The Opposition supports the principles of community-based services; that is, services out in the community rather than services separated or isolated from the community. As I indicated earlier, that is partly a matter of history. Some of those services have been separated-the institutional basis for provision of services-because that was the only way the service could be delivered, but it has now been suggested that there may be other ways. The Opposition supports an increased range of service options to incorporate accommodation options, employment options, training options, education options, advocacy options and the provision of information, community education and self-help skills. All those things will help empower people and move them to greater independence. They are consistent with the classic principles of philosophic liberalism.

The Opposition supports the proposal by the Commonwealth that these services should be funded on the basis of demonstrated achievement of individual consumer outcomes. As I said earlier, I happen to believe in measuring outcomes and in seeking outcomes. It is a damned sight more rational than looking at dollar inputs as if that was some measure of social effectiveness. The Minister might like to comment later, but I wonder whether this is the first major example where we have moved to outcomes as the basis of provision and not to inputs. If so, it is a notable first. The Opposition, therefore, supports in principle some of the major thrusts of the Bill, especially where services available to persons with disability are extended and especially where they are made more available and with more flexibility.

We do have some areas of concern and I suppose I should move to those because they relate partly to equity and partly to administrative clumsiness. On several major issues we do not think the Government has followed through with equity in answering the needs of persons. The discussion paper `New Directions' tabled in May 1985 permitted some public examination and debate and permitted some input from concerned individuals and organisations about the desirable provision of disability services. But some of those concerns have been ignored or do not seem to have been taken notice of and we think some of them were put forward legitimately and should have been noted.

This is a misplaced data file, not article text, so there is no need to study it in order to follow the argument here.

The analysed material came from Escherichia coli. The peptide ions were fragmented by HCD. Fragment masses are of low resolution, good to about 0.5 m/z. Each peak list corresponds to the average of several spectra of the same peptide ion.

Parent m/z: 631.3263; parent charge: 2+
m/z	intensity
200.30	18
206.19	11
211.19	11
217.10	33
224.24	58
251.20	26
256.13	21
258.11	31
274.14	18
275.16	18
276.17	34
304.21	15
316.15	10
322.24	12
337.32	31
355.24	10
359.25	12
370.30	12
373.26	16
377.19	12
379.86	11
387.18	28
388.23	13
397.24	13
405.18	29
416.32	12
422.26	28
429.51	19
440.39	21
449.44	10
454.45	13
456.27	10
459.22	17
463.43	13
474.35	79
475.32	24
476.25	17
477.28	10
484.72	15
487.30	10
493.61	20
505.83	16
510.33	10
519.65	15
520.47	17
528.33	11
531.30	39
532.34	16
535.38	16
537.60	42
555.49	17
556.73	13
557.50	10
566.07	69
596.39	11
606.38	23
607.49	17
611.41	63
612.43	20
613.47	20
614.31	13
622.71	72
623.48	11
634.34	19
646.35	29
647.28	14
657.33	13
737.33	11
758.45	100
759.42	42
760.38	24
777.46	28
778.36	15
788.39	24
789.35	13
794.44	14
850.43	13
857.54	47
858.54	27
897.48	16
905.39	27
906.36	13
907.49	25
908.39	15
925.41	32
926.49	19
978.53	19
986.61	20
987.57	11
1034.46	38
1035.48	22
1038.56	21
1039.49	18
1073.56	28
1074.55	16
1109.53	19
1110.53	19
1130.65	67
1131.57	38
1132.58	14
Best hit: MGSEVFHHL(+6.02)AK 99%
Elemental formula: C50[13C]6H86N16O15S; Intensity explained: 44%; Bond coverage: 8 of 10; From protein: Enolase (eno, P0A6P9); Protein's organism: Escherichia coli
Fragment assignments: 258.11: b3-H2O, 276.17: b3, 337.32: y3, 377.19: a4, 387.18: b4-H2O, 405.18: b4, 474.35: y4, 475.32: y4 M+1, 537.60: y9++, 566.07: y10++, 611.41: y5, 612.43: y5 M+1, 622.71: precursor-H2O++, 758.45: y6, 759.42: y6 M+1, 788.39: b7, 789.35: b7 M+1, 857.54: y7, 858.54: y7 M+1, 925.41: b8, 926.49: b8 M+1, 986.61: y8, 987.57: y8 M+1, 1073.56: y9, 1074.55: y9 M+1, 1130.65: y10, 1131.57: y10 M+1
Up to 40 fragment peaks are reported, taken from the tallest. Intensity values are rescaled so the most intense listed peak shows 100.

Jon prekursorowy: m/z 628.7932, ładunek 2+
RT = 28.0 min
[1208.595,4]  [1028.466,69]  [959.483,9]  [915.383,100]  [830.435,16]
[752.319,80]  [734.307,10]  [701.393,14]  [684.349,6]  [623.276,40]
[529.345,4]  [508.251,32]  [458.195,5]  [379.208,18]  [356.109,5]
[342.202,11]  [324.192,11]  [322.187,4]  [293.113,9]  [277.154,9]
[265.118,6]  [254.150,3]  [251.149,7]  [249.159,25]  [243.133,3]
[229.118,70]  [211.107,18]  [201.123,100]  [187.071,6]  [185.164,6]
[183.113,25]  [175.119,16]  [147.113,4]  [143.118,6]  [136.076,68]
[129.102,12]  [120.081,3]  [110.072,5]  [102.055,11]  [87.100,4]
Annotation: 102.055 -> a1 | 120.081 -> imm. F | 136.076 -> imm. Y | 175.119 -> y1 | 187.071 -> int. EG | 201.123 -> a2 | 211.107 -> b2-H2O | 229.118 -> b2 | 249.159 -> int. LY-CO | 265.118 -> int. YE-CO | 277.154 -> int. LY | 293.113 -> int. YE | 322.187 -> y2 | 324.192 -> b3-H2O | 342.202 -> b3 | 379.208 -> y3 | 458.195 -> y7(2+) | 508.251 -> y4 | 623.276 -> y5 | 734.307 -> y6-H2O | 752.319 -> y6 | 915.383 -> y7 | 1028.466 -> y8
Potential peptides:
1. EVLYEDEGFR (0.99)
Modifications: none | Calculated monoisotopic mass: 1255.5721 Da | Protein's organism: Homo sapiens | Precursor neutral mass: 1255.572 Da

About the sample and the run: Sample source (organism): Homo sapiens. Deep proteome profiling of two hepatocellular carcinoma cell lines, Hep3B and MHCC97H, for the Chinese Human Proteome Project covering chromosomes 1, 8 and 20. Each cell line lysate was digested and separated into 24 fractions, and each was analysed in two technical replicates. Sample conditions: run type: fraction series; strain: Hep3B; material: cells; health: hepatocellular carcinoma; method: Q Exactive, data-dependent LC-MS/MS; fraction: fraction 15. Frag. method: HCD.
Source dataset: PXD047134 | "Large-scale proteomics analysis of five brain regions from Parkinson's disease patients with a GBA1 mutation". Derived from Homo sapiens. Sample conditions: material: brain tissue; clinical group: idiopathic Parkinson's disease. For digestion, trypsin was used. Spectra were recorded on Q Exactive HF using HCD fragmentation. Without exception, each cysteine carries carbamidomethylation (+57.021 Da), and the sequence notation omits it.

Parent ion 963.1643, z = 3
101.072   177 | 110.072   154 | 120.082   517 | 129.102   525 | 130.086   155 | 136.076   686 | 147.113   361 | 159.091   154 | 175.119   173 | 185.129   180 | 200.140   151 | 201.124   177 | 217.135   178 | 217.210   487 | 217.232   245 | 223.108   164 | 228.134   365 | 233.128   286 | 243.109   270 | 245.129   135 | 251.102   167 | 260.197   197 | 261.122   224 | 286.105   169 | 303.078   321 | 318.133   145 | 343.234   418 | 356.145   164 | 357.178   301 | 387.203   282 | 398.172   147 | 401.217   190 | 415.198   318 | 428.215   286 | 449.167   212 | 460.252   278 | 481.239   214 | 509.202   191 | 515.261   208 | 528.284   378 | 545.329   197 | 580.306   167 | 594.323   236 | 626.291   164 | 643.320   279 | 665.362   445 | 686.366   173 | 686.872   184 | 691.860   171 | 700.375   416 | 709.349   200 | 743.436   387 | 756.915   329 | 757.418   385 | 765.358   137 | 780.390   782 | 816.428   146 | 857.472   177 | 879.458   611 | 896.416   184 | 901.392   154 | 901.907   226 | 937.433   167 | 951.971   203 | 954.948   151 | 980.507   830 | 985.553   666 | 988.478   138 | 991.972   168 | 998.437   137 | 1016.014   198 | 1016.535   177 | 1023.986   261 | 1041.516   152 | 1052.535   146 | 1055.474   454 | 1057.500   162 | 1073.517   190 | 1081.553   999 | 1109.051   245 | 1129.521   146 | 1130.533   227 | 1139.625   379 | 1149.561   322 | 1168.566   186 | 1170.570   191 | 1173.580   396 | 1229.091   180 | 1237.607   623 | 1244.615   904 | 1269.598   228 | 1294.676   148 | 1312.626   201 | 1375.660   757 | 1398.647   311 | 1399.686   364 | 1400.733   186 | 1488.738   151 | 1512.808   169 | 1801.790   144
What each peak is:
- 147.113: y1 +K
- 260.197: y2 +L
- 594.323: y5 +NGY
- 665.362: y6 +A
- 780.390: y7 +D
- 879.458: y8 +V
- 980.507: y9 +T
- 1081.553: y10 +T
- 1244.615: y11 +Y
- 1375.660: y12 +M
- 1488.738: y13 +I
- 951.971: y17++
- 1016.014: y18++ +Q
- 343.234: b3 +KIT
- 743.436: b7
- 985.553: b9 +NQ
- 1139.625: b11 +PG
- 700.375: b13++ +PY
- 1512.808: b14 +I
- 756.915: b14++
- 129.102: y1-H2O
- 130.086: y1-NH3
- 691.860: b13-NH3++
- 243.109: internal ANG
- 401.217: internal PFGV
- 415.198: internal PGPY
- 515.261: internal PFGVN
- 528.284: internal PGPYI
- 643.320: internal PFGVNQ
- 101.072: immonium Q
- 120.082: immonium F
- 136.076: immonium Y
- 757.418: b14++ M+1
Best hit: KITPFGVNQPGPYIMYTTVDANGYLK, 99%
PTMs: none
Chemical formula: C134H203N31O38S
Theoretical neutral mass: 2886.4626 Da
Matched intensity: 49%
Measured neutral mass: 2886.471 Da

We think there are some innovations in the legislation which are unusual enough to warrant comment. There is at least one innovation that we wish to oppose. We think what has been done in relation to rehabilitation services represents administrative clumsiness, which we wish to oppose, and I will explain why later. One of our most compelling concerns relates to the need to ensure equity as between people with a disability. By excluding those organisations for people with a predominantly psychiatric disability from becoming eligible organisations for the purposes of this legislation, we think the equity principle has been breached. The legislation redefines and restricts the target groups in such a way that it is at least possible that organisations representing people predominantly with psychiatric disability may not fall within the provisions of the Bill and may not be able to gain the benefit of the new range of services which is offered. It is true that, because of ministerial discretions and because of transitional funding, organisations may not be unfunded. But new organisations which care only for those with psychiatric disability will not be able to apply for funding as a target group recognised under the Bill because they are not a target group.

It is not an inadvertent omission. It is a quite deliberate omission because representations were made by those representing people with psychiatric disabilities, the matter was considered by the Government and it decided quite deliberately not to include those with psychiatric disability as one of the target groups. I can see no reason in equity or in logic, when looking at this Bill and the really quite noble goals it is seeking to achieve, to separate out one group of people. I can see no reason in equity to separate one group out and to say that it is not part of the target group. In terms of Commonwealth-State funding details, the history of Commonwealth-State relationships and the bad faith which has been displayed by some State governments and the way they have behaved, I can understand what is going on. Honourable senators will be aware that recently in New South Wales and Queensland, for example, there have been major and fairly rapid moves towards de-institutionalisation from psychiatric institutions which just happen to have the effect of transferring large amounts of expenditure from the State to the Commonwealth. There is not a history of good and fair dealing on the part of the States and I can understand that the Commonwealth might feel properly aggrieved by that circumstance.